When you ascend Mnweni Pass, a striking grass gully can be seen on the opposite slopes, just West (left) of Pins Pass (Rock). This gully is not marked as a pass on the official maps but we decided to go check it out in December 2004. What we found was one of the most spectacular passes in the entire Berg and it's a route that should not be missed if you're an avid berg explorer! As we were probably the first people to do this pass (correct me if I'm wrong), there is obviously no path at all but the route-finding is fairly simple and the views are mind-blowing. You get a completely new perspective of the Mnweni Cutback and it's quite interesting to look at Mnweni Pass from the other side. There's a little grassy shoudler at about 2700m which offers the most impressive views - don't miss it!
Rating: * * * * * (9/10) Difficulty of the pass is rated from 1-10 (10 being very difficult, only to be attempted by the fit and experienced). A subjective quality rating is indicated by the number of stars (1 being low, 5 being the highest). Factors such as scenic beauty and overall experience come into play here, which may differ from person to person.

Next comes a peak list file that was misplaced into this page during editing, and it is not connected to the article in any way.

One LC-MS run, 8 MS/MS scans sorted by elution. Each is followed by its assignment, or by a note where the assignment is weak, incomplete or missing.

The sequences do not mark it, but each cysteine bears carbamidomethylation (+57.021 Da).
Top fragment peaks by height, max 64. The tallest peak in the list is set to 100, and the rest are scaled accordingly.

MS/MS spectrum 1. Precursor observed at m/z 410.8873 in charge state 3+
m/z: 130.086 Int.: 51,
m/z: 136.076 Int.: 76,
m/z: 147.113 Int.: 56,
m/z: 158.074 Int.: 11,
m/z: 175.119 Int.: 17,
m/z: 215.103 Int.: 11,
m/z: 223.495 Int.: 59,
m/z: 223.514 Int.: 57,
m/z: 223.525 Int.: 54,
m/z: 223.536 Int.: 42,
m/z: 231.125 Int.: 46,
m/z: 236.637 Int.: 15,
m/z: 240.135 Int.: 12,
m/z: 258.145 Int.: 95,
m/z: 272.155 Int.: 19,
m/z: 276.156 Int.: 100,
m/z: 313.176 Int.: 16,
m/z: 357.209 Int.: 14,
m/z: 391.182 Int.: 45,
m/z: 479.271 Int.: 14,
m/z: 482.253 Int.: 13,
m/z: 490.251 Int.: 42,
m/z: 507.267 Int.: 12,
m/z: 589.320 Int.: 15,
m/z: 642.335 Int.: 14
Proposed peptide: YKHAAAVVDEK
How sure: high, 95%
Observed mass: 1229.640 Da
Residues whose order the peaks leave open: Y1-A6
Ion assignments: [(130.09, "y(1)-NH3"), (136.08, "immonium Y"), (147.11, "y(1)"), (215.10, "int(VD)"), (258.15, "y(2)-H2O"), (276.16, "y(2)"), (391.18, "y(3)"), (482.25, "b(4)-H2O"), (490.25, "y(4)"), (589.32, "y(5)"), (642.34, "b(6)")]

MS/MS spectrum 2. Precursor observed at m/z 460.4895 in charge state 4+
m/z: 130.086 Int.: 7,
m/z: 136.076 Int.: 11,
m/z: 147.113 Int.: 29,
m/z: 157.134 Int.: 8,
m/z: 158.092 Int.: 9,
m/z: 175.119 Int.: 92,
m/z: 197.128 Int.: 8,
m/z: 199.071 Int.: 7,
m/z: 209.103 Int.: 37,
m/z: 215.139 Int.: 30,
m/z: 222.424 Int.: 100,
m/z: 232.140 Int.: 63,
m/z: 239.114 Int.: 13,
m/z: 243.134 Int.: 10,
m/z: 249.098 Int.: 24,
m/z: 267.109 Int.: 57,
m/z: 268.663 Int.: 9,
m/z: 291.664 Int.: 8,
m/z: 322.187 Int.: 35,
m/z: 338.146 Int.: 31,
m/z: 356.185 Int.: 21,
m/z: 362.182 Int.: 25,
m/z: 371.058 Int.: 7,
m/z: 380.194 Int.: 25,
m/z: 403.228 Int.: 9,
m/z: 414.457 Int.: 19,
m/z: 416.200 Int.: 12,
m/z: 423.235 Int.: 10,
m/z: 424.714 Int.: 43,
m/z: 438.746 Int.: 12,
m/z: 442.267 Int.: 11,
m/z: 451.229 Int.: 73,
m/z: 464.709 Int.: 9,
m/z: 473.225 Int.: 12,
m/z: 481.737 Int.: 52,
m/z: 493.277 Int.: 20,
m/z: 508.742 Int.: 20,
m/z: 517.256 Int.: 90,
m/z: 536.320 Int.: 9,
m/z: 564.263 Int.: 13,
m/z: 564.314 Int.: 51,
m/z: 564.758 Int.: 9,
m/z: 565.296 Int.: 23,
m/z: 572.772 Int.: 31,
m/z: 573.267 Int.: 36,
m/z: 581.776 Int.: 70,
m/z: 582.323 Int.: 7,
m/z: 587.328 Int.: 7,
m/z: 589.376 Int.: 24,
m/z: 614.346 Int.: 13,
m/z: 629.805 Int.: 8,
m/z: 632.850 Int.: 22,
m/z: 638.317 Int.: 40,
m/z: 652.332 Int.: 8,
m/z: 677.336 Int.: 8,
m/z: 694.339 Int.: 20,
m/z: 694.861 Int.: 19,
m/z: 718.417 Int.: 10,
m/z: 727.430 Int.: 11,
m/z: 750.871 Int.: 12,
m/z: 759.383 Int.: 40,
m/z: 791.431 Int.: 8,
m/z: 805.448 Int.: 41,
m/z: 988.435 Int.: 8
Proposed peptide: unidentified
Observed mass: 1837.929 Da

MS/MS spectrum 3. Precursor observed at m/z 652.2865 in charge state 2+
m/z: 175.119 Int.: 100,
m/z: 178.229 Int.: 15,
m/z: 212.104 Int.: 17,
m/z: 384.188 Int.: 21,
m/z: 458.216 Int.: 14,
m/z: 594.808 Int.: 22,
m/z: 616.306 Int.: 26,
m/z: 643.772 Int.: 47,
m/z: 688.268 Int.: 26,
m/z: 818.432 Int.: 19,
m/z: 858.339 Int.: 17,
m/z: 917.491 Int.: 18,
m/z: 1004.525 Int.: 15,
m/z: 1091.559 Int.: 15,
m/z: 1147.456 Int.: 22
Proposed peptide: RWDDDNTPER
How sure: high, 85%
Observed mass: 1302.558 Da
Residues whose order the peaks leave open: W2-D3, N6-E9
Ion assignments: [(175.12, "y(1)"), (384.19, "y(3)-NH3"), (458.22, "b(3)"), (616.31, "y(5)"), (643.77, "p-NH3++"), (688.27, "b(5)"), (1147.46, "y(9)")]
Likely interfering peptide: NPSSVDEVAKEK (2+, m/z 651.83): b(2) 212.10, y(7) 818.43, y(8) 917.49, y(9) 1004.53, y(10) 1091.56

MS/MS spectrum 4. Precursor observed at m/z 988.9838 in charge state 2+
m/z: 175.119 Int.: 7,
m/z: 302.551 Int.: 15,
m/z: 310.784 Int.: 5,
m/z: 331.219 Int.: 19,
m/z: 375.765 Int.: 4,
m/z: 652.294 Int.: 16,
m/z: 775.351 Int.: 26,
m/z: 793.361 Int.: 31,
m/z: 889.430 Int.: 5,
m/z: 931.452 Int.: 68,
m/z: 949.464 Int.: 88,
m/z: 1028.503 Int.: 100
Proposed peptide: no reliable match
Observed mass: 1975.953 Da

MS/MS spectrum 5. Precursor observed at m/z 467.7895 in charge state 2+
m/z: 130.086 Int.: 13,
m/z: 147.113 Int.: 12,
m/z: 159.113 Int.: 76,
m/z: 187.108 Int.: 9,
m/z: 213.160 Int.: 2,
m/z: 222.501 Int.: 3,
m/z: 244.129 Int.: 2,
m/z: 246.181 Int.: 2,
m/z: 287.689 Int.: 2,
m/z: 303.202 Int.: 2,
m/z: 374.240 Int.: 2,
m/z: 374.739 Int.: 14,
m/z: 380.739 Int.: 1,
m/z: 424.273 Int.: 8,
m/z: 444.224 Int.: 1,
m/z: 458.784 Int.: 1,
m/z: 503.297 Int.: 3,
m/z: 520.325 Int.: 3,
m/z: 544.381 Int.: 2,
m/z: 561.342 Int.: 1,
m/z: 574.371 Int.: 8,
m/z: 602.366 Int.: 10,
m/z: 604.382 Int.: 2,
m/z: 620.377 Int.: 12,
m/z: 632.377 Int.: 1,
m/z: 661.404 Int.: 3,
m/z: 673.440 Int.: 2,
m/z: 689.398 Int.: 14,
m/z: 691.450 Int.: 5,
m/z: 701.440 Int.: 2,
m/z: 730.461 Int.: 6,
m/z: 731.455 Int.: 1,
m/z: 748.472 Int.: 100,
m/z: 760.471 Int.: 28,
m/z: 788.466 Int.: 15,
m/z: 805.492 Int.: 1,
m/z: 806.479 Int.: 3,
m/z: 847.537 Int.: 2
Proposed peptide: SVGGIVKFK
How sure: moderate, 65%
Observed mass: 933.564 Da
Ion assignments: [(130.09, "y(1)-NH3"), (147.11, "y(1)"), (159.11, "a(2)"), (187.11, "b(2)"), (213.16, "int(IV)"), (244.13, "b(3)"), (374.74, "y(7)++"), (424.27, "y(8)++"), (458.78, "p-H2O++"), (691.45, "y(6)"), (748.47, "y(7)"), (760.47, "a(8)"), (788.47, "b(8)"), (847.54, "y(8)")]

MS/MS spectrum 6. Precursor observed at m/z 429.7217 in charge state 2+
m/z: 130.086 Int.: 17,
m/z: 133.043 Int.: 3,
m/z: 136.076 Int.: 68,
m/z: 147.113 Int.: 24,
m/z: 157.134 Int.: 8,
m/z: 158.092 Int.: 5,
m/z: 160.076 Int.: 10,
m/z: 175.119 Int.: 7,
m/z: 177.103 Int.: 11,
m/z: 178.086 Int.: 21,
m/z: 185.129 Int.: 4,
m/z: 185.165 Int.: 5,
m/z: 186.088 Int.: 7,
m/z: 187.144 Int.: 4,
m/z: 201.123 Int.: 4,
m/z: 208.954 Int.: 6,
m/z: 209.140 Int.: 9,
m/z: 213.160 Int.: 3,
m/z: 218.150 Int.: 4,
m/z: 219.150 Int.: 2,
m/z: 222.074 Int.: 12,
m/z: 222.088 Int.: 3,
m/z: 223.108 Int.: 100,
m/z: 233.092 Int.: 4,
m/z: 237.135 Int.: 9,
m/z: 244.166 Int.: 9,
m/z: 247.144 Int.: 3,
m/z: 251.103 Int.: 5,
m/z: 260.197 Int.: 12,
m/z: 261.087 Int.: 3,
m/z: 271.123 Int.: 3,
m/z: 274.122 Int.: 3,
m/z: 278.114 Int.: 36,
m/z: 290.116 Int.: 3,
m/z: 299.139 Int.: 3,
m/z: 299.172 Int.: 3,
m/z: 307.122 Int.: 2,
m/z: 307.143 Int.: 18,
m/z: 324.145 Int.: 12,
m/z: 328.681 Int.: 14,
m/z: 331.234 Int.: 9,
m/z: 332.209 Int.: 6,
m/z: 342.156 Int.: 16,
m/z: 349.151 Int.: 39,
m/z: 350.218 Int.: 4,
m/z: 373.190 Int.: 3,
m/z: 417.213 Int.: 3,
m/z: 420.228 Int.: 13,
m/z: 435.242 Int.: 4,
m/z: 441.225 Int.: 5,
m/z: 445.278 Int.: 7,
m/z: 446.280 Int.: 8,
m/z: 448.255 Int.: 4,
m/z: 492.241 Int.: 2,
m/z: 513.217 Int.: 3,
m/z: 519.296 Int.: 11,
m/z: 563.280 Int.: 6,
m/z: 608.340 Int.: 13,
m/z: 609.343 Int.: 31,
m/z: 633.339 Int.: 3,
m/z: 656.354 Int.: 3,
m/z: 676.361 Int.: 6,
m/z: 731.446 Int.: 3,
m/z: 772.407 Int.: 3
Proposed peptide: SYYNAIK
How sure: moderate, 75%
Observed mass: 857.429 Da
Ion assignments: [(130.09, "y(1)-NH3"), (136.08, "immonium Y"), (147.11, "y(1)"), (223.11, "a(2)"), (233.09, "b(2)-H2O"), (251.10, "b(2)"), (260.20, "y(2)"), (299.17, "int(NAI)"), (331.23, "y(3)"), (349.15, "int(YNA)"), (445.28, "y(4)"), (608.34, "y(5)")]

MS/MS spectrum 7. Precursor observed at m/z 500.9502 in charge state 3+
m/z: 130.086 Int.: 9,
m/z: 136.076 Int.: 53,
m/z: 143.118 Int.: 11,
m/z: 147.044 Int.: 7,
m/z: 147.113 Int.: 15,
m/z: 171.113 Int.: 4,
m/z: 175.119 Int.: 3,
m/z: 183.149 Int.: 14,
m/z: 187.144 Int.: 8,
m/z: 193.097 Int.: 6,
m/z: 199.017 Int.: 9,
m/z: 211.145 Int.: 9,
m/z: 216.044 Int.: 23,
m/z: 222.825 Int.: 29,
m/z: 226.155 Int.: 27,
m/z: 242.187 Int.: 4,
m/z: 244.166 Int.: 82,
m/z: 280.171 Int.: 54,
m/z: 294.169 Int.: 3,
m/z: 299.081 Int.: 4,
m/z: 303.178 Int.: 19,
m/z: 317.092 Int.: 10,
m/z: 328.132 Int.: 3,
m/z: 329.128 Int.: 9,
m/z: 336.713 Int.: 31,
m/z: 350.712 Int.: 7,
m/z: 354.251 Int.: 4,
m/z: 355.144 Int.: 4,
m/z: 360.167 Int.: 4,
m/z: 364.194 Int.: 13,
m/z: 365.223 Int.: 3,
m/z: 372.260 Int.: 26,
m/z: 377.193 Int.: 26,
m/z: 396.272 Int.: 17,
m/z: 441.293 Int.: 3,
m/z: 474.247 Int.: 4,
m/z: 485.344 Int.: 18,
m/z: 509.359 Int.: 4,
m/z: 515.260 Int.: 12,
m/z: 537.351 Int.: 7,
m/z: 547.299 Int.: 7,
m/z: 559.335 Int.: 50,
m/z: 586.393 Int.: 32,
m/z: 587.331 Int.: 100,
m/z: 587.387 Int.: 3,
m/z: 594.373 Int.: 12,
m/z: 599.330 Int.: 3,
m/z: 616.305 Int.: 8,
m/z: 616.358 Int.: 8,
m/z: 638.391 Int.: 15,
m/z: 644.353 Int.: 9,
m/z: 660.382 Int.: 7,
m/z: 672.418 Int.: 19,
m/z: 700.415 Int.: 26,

Access: A full day (22 km) will be required to get to the base of Manxsome Pass from the Mnweni Cultural Centre. Follow the path all the way up the Mnweni valley to the base of Mnweni Pass where the route to Manxsome Pass continues up the Mnweni River.
Details: The distance from the point where the path leaves the river to the top of Manxsome Pass is 1.4 km with an altitude gain of 860m.